Small, medium and micro enterprises (SMMEs) contribute significantly to the South African economy. Different estimates put the range between 30% (Bureau for Economic Research) and 34% (IFC), with even higher numbers to reflect their contribution to employment – 50% to 60%.
One could argue that if the SMME sector thrives, South Africa’s economy will also benefit. However, if the sector suffers, the impact on communities is severe.
In the most recent quarterly study released by the Small Enterprise Development Agency, a sobering statistic was put on the table: Of all jobs lost in the economy up to the third quarter of 2020 – most due to the impact of Covid-19 – 90% were lost in the SMME sector, with employment contracting by 1.5 million jobs.
“The SME [small and medium-sized enterprises] sector is going to be the cornerstone for emergence from our current Covid-19 economic position,” says Matthew Hunter, Head: General Banking at Absa Relationship Banking.
“While the tracking of the SME market remains difficult, there seems to be about two million businesses out there, creating growth and employment for the country,” he says.
Absa has made a conscious decision to focus on this sector, to act as a catalyst for growth and employment opportunities. Providing relevant propositions to grow this sector will ultimately assist in growing the economy.
“Focusing on SME acquisition, of course, also becomes a feeder stream of business clients for the Absa Group,” Hunter admits.
“If we find a small entrepreneur and can provide a proposition that grows with the client, we will have a larger client in the future. This is a win for the client and a win for the bank.”
Reinvention, out of necessity
SMEs have had to reinvent themselves over the last year to become more digitally present, not just in the way they receive and make payments or manage stock, but also in the way they interact with other SMEs and with their banking partner.
Hunter notes that as a result of restructuring and optimisation processes by larger companies caught in a shrinking economy, many retrenched employees have had to be innovative in coming up with ways to make ends meet – by starting side hustles to keep an income stream going.
“In many cases, those side hustles have turned into viable businesses where the entrepreneur is now looking for financial resources and support to take it further,” says Hunter.
To business bank, or not?
Often sole proprietors, whether borne out of Covid-19 circumstances or having been in business for longer, run their business finances through their personal bank account.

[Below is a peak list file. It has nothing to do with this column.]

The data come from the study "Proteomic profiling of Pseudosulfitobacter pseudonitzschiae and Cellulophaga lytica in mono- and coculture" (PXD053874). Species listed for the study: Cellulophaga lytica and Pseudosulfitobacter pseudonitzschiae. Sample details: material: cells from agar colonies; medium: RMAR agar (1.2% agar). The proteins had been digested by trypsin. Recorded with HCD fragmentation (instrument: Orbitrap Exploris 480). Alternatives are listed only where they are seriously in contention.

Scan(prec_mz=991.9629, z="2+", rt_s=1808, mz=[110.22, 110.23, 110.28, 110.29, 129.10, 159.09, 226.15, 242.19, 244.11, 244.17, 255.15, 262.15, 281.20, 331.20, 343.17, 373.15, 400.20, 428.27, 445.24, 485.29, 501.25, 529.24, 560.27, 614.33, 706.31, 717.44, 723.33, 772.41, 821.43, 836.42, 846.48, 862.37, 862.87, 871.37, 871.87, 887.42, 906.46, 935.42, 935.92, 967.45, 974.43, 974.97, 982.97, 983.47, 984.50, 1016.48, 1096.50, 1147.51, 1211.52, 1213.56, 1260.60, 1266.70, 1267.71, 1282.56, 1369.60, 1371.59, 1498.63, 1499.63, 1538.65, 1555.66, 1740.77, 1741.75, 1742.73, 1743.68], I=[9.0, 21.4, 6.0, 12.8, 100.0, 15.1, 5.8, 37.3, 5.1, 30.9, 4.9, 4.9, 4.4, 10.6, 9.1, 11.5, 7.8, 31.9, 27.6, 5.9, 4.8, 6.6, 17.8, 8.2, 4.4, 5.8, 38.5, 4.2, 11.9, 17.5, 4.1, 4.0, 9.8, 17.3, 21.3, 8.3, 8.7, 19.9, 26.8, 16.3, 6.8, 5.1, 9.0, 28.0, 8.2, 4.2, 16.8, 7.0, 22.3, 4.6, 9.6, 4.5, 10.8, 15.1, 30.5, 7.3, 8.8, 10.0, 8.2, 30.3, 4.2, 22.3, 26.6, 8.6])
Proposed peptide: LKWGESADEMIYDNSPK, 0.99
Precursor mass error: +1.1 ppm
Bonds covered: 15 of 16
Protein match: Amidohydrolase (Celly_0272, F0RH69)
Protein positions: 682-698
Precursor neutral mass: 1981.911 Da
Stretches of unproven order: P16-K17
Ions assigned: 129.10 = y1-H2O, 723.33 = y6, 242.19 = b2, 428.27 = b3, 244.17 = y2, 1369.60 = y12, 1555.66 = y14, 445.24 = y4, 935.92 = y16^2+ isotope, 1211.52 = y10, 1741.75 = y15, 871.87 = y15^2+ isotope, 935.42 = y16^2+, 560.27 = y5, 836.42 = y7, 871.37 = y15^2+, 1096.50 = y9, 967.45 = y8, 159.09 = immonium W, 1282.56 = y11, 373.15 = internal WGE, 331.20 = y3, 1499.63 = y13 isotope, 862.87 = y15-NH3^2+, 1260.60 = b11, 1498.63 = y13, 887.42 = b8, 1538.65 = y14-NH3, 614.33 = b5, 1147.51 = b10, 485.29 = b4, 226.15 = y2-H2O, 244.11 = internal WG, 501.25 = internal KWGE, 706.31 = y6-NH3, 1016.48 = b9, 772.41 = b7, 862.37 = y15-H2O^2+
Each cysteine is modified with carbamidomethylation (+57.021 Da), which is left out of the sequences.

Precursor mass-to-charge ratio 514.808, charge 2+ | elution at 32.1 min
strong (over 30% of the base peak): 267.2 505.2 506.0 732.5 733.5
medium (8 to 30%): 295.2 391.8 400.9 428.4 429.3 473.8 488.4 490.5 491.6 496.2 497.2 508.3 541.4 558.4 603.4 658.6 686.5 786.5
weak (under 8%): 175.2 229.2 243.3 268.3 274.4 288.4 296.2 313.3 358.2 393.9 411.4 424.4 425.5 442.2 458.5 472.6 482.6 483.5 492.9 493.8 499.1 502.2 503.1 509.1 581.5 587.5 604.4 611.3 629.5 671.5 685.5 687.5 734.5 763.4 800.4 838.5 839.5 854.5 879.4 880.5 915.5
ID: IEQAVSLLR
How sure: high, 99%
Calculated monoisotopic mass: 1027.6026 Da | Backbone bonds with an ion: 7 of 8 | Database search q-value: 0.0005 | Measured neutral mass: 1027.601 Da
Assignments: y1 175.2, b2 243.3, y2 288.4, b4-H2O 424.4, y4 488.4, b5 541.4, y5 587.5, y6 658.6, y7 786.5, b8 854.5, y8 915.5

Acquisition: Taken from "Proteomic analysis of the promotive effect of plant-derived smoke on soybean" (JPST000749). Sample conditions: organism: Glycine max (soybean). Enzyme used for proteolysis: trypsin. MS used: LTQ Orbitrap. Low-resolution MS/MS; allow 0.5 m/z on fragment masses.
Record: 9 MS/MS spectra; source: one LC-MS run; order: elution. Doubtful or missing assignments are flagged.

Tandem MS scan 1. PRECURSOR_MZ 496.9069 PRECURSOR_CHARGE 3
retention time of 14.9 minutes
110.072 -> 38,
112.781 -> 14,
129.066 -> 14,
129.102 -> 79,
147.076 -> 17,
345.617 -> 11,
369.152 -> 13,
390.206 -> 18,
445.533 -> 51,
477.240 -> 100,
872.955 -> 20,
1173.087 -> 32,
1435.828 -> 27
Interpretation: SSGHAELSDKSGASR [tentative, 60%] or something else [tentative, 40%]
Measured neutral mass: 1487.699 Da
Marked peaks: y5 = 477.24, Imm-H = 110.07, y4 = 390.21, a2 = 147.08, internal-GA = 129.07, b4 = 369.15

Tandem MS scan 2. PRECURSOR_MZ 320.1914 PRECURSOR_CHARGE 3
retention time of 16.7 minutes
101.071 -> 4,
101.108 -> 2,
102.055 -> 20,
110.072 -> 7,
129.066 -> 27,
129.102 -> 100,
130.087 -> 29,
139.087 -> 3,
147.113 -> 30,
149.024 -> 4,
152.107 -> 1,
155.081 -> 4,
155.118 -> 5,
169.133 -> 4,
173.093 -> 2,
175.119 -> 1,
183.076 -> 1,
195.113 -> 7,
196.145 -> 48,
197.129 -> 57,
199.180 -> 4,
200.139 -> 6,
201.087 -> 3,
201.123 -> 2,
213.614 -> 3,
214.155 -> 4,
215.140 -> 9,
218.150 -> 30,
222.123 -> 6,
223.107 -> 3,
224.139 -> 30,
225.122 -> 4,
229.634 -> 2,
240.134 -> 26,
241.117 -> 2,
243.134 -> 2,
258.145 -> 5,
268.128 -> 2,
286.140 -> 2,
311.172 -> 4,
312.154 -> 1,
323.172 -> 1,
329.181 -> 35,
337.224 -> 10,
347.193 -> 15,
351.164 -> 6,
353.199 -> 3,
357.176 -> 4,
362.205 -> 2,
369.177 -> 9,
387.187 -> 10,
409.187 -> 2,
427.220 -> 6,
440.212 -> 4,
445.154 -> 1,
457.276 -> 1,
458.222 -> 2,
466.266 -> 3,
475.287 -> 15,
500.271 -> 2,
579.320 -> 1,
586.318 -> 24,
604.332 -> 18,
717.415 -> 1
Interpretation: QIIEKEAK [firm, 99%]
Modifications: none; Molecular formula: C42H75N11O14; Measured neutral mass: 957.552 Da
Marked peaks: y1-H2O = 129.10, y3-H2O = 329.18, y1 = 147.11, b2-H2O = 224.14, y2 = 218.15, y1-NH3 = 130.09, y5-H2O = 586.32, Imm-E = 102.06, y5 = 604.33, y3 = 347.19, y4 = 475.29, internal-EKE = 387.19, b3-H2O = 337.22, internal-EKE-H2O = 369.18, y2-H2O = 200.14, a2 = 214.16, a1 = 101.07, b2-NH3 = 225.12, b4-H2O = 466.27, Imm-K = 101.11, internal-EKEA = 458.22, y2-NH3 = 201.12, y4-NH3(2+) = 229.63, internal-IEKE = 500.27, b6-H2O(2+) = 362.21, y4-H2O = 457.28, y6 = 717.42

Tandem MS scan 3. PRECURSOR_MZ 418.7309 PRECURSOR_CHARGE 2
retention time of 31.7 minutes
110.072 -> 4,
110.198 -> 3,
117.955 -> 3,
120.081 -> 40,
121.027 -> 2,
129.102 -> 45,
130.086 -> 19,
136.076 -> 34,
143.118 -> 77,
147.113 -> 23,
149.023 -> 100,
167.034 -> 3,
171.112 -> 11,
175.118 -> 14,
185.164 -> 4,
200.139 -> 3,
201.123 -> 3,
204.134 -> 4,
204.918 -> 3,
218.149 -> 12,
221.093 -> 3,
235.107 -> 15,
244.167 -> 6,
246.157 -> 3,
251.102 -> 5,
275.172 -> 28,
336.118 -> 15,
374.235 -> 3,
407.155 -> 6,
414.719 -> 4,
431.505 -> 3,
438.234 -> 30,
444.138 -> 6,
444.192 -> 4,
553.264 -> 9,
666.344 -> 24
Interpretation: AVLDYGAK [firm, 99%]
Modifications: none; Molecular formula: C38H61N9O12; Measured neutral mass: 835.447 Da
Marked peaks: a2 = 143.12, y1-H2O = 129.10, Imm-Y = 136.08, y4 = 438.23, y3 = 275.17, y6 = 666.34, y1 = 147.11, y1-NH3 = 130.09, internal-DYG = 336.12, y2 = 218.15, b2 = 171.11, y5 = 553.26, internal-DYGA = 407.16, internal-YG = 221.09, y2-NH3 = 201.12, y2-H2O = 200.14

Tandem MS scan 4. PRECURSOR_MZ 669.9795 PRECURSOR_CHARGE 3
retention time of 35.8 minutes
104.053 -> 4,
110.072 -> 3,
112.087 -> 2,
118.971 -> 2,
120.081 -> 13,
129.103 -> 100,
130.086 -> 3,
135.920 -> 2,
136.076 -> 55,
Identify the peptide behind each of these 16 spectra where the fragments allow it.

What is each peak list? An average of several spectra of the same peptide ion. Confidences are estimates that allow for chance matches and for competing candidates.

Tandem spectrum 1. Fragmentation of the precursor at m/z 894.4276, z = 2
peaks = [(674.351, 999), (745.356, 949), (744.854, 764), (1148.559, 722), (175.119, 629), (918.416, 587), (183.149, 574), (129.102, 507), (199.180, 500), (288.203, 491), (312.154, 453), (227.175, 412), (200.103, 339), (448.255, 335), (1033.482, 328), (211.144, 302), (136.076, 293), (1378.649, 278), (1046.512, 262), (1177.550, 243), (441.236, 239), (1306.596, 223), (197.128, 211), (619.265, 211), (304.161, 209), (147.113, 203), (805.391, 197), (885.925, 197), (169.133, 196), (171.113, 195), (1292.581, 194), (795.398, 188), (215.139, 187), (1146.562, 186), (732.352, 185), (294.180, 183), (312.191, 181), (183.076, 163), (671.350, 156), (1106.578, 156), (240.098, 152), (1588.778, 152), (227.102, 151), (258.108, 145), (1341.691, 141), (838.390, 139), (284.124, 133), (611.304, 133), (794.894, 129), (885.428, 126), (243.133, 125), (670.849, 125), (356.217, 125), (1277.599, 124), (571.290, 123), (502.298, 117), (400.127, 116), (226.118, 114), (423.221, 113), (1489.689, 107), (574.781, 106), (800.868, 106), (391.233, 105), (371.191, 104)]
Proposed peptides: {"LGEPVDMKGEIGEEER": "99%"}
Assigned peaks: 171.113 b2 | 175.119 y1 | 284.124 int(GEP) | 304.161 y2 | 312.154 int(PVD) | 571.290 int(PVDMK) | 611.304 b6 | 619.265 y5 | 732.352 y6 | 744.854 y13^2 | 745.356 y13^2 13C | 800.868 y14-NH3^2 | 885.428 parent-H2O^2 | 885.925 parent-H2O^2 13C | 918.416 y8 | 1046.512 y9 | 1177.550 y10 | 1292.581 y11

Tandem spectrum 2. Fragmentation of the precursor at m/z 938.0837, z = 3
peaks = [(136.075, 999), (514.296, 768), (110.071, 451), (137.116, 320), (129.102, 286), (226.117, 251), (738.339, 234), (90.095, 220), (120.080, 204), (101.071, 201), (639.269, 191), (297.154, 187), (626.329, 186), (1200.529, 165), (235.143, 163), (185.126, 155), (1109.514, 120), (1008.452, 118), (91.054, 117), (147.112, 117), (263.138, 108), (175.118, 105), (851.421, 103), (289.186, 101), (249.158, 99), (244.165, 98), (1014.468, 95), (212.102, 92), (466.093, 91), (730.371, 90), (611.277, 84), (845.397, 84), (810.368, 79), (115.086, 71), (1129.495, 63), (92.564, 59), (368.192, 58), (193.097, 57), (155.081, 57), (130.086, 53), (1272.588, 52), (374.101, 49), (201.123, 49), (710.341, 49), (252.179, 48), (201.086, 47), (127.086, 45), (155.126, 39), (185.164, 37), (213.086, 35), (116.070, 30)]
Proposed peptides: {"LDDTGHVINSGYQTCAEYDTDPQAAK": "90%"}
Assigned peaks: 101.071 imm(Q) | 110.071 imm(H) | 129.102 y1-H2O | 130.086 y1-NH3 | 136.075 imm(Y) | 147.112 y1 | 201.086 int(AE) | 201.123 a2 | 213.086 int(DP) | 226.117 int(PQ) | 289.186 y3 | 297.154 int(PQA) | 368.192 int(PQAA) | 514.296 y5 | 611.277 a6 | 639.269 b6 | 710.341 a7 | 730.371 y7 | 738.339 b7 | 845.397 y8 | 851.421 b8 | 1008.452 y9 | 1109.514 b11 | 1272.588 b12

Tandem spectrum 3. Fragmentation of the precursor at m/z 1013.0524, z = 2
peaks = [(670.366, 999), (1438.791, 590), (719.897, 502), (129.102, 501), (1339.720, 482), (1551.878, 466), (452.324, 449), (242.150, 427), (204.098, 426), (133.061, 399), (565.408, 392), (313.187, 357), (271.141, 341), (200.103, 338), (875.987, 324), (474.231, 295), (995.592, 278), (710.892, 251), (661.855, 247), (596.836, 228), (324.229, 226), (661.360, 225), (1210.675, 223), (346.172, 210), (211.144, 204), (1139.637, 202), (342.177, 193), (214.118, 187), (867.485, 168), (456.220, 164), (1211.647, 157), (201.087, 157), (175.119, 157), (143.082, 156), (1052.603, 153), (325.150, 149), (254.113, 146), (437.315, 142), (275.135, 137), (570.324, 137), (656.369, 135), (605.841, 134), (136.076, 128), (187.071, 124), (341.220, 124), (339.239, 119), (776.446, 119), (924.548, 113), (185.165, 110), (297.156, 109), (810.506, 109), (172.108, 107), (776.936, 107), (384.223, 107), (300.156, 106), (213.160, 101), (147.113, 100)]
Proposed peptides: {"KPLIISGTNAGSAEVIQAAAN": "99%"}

Hunter argues that there is merit in considering a business banking account. “It changes your relationship with your bank. At Absa, every Business Banking client has a named business banker whom they can consult for credit questions or funding queries. It is an anchor relationship that can help the entrepreneur,” he says.
Business clients also get access to a direct Business Banking digital channel and call centre that can assist 24/7. “Your business is always on, so your bank should be as well,” says Hunter.
Clients who don’t have business banking accounts could be losing out on value-added services that fit their needs and are relevant to their business activities.
A further benefit, according to Hunter, includes access to business finance, which won’t be available if you are running your operation through your personal account.
A business account also assists in streamlining the tax affairs and accounting of both the individual and the business. “Your overall financial management is enhanced if your accounts are separate,” says Hunter.
Hunter believes that the perceived cost of business banking should no longer be a deterrent for switching. He argues that there are good, affordable and flexible options available, such as Absa’s Business Evolve solution, with particularly attractive offers for sole proprietors.
Clients can open a Business Evolve Account online via the Absa Banking App or the Absa website, and most banking items – including maintenance issues – can be solved digitally or telephonically where required. Added functionality such as Absa’s Cashflow Manager is also included for clients who want to use it.
Increased understanding leads to increased support
The Cashflow Manager, which offers basic accounting and bookkeeping functions to small business owners, opens many possibilities for growth.
A lot of small businesses are looking for funding for growth and expansion, but for the bank to feel comfortable about providing that finance, it must understand the business better.
Using the Cashflow Manager assists the business in seamlessly feeding through data on payments, balance sheets and cashflow to enable the bank to make informed lending decisions.
Hunter says Absa is driving its Business Banking propositions because it adequately addresses the needs of SMEs.
“If we can take a street vendor from a cash-based business to tap-and-go – that is a win. If we can encourage a plumbing business to use new digital technology to receive payments, that is a win,” he says. “We will engage and bank clients of any size, from the street vendor to a multinational.”
Brought to you by Absa Retail and Business Banking.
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